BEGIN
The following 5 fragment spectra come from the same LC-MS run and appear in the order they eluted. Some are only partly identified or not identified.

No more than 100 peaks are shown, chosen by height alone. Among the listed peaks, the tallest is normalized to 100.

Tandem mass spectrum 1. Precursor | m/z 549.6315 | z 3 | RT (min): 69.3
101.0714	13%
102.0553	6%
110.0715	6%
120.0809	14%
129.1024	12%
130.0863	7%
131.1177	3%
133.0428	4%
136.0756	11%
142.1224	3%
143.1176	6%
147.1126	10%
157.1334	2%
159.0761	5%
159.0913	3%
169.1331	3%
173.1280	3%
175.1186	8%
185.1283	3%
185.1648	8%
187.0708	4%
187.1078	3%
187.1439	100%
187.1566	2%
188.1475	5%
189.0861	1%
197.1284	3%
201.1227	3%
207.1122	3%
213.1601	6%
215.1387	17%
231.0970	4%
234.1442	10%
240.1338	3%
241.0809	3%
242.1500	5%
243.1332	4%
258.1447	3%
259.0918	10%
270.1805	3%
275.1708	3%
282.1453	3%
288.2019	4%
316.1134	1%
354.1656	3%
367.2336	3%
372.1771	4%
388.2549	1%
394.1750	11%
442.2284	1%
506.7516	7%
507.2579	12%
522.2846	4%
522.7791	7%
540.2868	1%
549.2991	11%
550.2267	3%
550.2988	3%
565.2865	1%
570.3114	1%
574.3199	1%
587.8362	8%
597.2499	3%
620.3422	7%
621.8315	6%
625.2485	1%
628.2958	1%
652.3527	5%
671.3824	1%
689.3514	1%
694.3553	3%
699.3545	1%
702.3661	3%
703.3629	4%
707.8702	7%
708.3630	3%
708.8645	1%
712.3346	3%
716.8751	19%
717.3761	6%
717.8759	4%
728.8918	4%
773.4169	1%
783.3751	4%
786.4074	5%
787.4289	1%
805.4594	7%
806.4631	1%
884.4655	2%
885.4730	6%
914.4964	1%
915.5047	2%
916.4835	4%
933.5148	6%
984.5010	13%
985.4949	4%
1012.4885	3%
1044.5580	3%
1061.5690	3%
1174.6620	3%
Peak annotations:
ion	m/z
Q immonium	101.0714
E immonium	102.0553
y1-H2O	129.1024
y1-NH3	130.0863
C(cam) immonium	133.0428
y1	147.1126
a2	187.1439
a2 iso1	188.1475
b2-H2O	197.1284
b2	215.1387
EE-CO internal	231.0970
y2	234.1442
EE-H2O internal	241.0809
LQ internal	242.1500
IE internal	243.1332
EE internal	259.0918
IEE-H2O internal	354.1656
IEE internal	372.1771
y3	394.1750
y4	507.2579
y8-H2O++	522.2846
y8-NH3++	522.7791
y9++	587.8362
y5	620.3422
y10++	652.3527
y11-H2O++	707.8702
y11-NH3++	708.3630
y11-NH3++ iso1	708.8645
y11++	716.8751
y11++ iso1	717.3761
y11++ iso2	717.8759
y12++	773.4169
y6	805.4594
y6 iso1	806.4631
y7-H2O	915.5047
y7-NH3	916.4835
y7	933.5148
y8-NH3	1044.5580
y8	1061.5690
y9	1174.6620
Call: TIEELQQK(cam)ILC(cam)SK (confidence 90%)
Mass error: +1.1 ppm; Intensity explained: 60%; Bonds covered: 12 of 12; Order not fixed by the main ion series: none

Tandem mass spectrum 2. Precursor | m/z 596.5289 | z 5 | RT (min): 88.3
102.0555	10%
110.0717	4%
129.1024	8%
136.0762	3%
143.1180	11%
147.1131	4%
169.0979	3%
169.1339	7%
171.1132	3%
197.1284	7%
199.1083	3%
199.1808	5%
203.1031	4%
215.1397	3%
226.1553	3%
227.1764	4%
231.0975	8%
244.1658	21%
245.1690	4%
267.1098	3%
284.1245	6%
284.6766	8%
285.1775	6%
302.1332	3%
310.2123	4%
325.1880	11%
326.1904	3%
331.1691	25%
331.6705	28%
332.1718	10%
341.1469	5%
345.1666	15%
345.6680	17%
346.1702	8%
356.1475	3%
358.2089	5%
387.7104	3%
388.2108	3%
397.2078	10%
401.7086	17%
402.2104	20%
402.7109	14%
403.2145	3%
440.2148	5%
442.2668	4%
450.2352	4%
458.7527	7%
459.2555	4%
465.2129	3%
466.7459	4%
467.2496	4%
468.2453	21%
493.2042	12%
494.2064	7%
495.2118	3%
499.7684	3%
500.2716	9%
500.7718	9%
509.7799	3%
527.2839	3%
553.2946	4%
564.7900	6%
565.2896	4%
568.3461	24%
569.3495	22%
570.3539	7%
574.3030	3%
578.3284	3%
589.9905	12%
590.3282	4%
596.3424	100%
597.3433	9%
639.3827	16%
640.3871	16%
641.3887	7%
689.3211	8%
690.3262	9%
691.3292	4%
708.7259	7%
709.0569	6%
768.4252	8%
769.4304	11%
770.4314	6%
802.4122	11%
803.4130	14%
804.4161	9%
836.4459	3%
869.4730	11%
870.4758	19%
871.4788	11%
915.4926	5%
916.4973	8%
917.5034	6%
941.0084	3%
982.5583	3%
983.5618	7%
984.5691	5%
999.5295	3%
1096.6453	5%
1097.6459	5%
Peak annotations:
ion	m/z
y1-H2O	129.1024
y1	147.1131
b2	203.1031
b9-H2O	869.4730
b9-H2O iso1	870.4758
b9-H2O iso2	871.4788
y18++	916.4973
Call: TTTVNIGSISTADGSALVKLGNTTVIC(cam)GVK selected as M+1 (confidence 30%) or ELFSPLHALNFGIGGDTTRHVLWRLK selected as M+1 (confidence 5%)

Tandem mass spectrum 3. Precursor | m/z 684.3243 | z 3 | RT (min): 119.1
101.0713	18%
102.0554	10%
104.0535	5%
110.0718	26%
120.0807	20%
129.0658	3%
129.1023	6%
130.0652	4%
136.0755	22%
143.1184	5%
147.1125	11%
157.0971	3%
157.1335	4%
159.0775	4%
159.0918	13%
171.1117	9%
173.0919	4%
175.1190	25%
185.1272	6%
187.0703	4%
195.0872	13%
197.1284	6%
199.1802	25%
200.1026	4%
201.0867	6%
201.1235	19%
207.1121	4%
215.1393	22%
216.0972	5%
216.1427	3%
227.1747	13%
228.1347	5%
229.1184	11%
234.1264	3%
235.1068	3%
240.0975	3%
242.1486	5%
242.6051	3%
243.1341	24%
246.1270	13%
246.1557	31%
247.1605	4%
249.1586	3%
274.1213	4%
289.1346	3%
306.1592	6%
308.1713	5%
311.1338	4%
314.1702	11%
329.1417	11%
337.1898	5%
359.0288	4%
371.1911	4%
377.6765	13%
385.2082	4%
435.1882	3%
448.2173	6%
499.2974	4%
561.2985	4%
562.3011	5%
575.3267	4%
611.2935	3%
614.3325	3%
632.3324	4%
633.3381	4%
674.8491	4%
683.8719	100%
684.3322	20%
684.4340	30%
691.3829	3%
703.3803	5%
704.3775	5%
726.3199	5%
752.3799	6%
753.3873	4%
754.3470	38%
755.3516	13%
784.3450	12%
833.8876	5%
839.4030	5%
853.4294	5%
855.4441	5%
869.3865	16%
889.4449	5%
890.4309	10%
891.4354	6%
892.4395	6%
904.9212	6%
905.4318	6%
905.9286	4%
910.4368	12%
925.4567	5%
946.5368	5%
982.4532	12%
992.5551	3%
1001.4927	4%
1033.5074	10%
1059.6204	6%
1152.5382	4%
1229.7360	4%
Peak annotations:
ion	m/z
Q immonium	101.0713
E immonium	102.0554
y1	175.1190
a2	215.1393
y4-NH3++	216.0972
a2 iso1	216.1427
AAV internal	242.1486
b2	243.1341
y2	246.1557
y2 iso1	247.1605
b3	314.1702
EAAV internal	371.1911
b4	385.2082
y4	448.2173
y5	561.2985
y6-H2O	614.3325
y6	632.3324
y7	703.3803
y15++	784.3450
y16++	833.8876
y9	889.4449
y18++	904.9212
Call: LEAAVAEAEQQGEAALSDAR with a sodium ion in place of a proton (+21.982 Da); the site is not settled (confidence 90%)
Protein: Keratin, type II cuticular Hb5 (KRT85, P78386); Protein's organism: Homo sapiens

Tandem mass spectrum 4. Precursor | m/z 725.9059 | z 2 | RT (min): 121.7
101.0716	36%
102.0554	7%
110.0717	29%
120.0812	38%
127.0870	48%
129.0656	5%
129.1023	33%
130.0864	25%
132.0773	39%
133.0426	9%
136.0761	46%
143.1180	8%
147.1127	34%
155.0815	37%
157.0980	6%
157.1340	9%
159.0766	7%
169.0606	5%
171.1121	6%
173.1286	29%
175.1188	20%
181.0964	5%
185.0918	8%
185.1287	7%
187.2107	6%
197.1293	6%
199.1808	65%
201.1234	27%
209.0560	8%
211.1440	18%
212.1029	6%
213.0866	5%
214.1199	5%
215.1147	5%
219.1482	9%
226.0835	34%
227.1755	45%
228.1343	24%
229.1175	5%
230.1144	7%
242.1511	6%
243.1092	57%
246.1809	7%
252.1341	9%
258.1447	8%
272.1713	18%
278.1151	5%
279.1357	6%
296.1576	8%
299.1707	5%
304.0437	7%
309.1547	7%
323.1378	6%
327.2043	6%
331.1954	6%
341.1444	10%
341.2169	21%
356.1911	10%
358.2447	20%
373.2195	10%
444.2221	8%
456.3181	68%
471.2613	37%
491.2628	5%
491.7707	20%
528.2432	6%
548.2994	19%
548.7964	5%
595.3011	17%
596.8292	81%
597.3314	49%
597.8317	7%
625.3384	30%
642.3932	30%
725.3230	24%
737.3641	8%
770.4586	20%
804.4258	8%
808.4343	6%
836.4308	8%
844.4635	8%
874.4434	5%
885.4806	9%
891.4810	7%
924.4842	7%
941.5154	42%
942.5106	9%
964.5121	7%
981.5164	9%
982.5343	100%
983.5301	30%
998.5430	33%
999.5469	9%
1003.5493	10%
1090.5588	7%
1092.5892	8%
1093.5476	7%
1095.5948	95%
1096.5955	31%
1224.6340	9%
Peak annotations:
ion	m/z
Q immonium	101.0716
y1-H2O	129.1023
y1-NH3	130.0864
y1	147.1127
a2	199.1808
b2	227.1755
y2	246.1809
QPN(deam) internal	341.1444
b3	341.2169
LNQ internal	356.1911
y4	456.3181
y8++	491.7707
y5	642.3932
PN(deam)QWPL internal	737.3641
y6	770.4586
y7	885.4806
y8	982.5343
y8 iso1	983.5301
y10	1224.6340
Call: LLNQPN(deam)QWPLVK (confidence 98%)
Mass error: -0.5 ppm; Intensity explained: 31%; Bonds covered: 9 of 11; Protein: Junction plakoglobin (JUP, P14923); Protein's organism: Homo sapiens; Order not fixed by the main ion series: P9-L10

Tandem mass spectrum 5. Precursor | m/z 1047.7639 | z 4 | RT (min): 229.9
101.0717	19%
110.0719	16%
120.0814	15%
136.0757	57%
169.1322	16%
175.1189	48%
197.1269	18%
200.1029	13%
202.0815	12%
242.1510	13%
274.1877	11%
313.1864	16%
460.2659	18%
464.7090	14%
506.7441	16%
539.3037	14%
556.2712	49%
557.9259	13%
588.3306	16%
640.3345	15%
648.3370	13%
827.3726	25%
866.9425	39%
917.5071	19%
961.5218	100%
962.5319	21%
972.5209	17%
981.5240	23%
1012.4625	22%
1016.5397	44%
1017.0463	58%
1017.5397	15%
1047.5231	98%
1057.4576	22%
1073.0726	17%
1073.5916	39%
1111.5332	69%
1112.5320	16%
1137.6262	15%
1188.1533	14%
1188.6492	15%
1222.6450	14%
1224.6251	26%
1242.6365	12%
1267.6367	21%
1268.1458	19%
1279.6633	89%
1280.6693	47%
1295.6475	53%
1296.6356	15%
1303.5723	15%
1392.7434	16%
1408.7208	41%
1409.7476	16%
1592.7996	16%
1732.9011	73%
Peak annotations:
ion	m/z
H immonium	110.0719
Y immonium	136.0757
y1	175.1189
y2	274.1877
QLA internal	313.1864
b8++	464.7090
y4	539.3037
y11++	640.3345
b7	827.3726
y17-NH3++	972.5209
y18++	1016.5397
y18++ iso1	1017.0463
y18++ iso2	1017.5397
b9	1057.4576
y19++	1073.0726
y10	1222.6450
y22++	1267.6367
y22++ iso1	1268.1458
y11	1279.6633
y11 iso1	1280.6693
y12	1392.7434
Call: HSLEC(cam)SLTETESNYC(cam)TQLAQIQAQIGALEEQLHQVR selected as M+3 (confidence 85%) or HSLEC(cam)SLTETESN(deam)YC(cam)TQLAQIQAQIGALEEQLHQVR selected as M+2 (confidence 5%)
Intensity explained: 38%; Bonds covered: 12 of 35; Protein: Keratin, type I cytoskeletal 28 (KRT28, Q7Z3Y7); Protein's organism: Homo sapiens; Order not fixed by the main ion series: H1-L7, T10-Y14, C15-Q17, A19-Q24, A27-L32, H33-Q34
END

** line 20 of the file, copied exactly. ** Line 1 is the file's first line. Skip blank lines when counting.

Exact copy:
173.1280	3%